Author: Evan Crean

Evan Crean

Evan Crean is a film critic in Boston and a founding member of the Boston Online Film Critics Association (BOFCA). He is co-author of the book Your ‘80s Movie Guide to Better Living and co-hosts the weekly movie podcast Spoilerpiece Theatre. He is also a Contributing Editor for and the marketing director for Boston Reel, a site dedicated to Boston’s independent film culture.


Twitter: @reelrecon

Articles Written by Evan Crean:

Matilda Anna Ingrid Lutz in Revenge, which screened at 2018 the Boston Underground Film Festival.

Boston Underground Film Festival 2018 Recap

Revenge; Coralie Fargeat; France, 2017; 108 min Both a satisfying film about a woman seeking bloody retribution for her rape, and a scathing commentary about men who cover up the horrific acts of other men, Coralie Fargeat’s Revenge is an emotionally challenging, yet gripping feature-length directorial debut that displays terrifying isolation, graphic violence, and mankind’s… Read more »

Dave Franco and James Franco as Greg Sestero and Tommy Wiseau in The Disaster Artist.

Michael H. Weber and Paul Scheer Discuss The Disaster Artist

The Room—one of the most notorious cult films of all time—is a movie seared into filmgoers’ consciousness by the utterly unique vision of its enigmatic writer, director, and star Tommy Wiseau. Its production was a disaster, famously documented in co-star Greg Sestero’s tell-all book The Disaster Artist: My Life Inside The Room, the Greatest Bad… Read more »

Zoe Kazan as "Emily" and Kumail Nanjiani as "Kumail" in THE BIG SICK. Photo by Nicole Rivelli.

Kumail Nanjiani Explores Immigrant Identity in The Big Sick

Kumail Nanjiani has appeared in numerous films and television shows in bit parts over the last 10 years, but the comedian (best-known as the awkward developer Dinesh on HBO’s Silicon Valley) is finally assuming a lead role with The Big Sick, a semi-autobiographical, romantic comedy that Nanjiani co-wrote with his wife Emily V. Gordon. The film, directed… Read more »

Justin Chon in Gook, his narrative film inspired by the 1992 Los Angeles riots.

10 Filmmakers to Watch in 2017: Justin Chon

In their song that immortalized the 1992 Los Angeles riots, “April 29th, 1992,” Sublime sang, “There was a riot on the streets, tell me, where were you?” Korean American filmmaker Justin Chon and his family can say exactly where they were—Chon’s father was busy defending the family business from rioters. These childhood memories inspired Chon’s… Read more »

Adam Pally, Fred Armisen, and Zoe Lister-Jones start a band to save a marriage in BAND AID.

Zoe Lister-Jones Explores the Unique Struggles of a Long Term Relationship in Band Aid

Actor, writer, and musician Zoe Lister-Jones has just added a new credit to her resume: director. The Life in Pieces star and scribe for Breaking Upwards, Lola Versus, and Consumed makes her directorial debut with Band Aid, a dramedy she wrote and stars in. Band Aid centers on Anna (Lister-Jones) and Ben (Adam Pally), a Jewish couple whose relationship is on the… Read more »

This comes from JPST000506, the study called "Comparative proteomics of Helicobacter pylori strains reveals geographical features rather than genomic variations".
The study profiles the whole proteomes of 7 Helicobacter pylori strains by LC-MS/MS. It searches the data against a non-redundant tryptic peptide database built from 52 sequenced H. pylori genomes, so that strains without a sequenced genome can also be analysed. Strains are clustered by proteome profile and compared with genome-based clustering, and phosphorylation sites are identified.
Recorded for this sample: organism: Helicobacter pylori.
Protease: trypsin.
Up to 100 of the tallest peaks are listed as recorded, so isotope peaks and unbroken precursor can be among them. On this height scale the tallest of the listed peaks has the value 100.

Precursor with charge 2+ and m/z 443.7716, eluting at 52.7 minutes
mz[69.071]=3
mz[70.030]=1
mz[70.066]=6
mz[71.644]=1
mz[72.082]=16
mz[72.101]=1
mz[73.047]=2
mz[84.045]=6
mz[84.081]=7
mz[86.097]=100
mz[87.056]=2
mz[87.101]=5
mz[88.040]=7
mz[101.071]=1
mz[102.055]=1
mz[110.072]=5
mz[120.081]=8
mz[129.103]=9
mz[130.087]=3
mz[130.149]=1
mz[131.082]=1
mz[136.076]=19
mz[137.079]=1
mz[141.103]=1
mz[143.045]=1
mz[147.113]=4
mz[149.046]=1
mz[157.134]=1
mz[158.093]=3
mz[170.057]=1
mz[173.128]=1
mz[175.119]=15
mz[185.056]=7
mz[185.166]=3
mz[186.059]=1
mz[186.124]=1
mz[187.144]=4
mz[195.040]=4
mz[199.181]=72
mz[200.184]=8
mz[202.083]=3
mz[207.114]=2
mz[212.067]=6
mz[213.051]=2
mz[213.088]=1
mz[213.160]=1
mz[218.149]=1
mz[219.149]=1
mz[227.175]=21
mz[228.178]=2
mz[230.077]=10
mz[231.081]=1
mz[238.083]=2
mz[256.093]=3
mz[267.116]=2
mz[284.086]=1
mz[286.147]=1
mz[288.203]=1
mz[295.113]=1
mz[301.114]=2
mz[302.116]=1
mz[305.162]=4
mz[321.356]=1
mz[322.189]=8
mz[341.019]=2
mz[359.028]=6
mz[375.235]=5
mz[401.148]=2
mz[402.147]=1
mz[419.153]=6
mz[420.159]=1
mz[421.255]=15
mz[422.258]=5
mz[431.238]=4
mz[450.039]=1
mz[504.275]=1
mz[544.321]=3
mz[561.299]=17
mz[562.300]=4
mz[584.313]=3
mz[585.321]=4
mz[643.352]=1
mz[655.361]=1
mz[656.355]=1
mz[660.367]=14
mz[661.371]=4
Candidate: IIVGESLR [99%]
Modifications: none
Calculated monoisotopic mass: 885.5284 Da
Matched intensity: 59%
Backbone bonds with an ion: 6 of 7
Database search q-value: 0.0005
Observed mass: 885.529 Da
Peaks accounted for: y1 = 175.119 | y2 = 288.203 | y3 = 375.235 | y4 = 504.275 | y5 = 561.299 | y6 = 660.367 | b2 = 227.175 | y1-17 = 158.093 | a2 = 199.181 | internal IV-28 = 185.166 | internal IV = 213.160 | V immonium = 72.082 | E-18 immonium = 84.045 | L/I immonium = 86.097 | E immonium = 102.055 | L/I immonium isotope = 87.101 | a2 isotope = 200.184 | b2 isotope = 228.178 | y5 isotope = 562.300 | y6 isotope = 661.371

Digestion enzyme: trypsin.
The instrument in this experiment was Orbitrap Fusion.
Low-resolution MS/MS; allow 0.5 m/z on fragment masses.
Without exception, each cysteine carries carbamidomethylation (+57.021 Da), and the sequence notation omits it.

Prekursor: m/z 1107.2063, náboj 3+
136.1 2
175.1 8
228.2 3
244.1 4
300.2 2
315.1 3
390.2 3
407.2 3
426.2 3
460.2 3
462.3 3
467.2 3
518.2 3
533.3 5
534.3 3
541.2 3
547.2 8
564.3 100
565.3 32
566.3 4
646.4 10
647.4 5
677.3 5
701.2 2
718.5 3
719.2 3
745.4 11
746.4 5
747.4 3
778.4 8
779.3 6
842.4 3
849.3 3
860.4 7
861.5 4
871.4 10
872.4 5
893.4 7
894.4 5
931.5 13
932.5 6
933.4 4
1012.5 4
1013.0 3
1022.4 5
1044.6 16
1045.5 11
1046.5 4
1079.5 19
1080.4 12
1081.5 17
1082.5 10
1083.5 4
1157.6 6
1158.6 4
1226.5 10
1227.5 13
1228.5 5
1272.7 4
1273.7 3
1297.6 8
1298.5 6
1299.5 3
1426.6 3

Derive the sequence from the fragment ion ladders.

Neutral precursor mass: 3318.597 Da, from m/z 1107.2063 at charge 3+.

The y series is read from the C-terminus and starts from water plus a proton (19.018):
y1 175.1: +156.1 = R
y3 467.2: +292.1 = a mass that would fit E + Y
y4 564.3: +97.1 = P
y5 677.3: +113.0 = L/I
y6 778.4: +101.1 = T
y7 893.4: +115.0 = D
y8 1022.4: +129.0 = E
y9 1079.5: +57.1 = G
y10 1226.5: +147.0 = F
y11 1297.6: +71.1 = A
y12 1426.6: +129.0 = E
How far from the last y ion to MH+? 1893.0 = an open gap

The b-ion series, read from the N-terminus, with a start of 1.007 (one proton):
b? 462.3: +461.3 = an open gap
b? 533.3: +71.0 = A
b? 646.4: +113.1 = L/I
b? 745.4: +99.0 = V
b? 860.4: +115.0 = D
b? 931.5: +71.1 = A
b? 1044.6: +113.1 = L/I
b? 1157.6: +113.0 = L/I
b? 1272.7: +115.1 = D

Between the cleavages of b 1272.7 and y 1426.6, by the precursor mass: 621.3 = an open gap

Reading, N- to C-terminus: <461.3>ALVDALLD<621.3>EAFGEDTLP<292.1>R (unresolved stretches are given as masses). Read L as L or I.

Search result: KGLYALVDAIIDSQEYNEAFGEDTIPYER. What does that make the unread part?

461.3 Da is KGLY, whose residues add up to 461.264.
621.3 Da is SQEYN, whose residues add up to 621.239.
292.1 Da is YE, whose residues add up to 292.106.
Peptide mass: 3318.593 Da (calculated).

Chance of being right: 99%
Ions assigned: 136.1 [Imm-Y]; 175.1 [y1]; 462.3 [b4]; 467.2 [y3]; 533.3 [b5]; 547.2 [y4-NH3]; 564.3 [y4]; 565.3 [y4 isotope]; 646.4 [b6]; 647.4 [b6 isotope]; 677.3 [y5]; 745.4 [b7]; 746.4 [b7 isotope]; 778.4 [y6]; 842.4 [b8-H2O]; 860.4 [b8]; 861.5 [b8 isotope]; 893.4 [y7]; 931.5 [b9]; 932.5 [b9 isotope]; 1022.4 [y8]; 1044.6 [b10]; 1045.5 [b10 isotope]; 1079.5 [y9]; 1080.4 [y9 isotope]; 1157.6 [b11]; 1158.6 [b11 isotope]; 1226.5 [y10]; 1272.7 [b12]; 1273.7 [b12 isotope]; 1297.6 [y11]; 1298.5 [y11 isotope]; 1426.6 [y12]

Demetri Martin in Dean.

Demetri Martin Discusses His Directorial Debut Dean

Comedian Demetri Martin is about to bring his unique brand of visual humor to a new venue: the big screen. Although he has written screenplays before, Martin makes his directorial debut with the dramedy Dean, a film he also wrote and stars in. Dean centers on an illustrator named Dean (Martin) and his father Robert (Kevin Kline); both… Read more »

A shot from Matthew Heineman's documentary City of Ghosts.

IFFBoston 2017 Review: City of Ghosts

City of Ghosts, Matthew Heineman, 2017, USA, 90 min. Public executions, decapitated corpses, heads on spikes—these images form the backdrop, not of a grisly horror film, but of the bleak reality facing citizen-journalists in Raqqa, Syria—the center of Matthew Heineman’s horrifying documentary City of Ghosts. “Raqqa is Being Slaughtered Silently”—the subject of City of Ghosts—is a Syrian… Read more »

Daje Shelton in Jeremy S. Levine and Landon Van Soest’s documentary For Ahkeem.

IFFBoston 2017 Review: For Ahkeem

For Ahkeem, Jeremy S. Levine and Landon Van Soest, 2017, USA, 90 min. Jeremy S. Levine and Landon Van Soest’s documentary, For Ahkeem, is a commentary on race, class, and the inequities of the educational and criminal justice systems for people of color in the United States. The filmmakers are never hyperbolic or overly-sentimental. Instead, they offer… Read more »

Sophie Reid and Allison Tolman in Jason Cortlund and Julia Halperin's film La Barracuda.

IFFBoston 2017 Review: La Barracuda

La Barracuda, Jason Cortlund and Julia Halperin, 2017, USA, 100 min. La Barracuda is one of the promising, yet ultimately disappointing movies of the festival. It cannot seem to decide what genre it belongs in. Jason Cortlund and Julia Halperin’s film is partially country music tribute, partially family drama, and partially psycho-stalker thriller. In trying to… Read more »

Sam Elliott giving a big speech in The Hero.

IFFBoston 2017 Review: The Hero

The Hero, Brett Haley, 2017, USA, 93 min. Life is a cyclical affair in Brett Haley’s dramedy The Hero. Like the ocean’s tides or the phases of the moon, it presents a seasonal model of time that proves healing. The film takes the position that these cycles, rather than limiting us, offer a daily opportunity… Read more »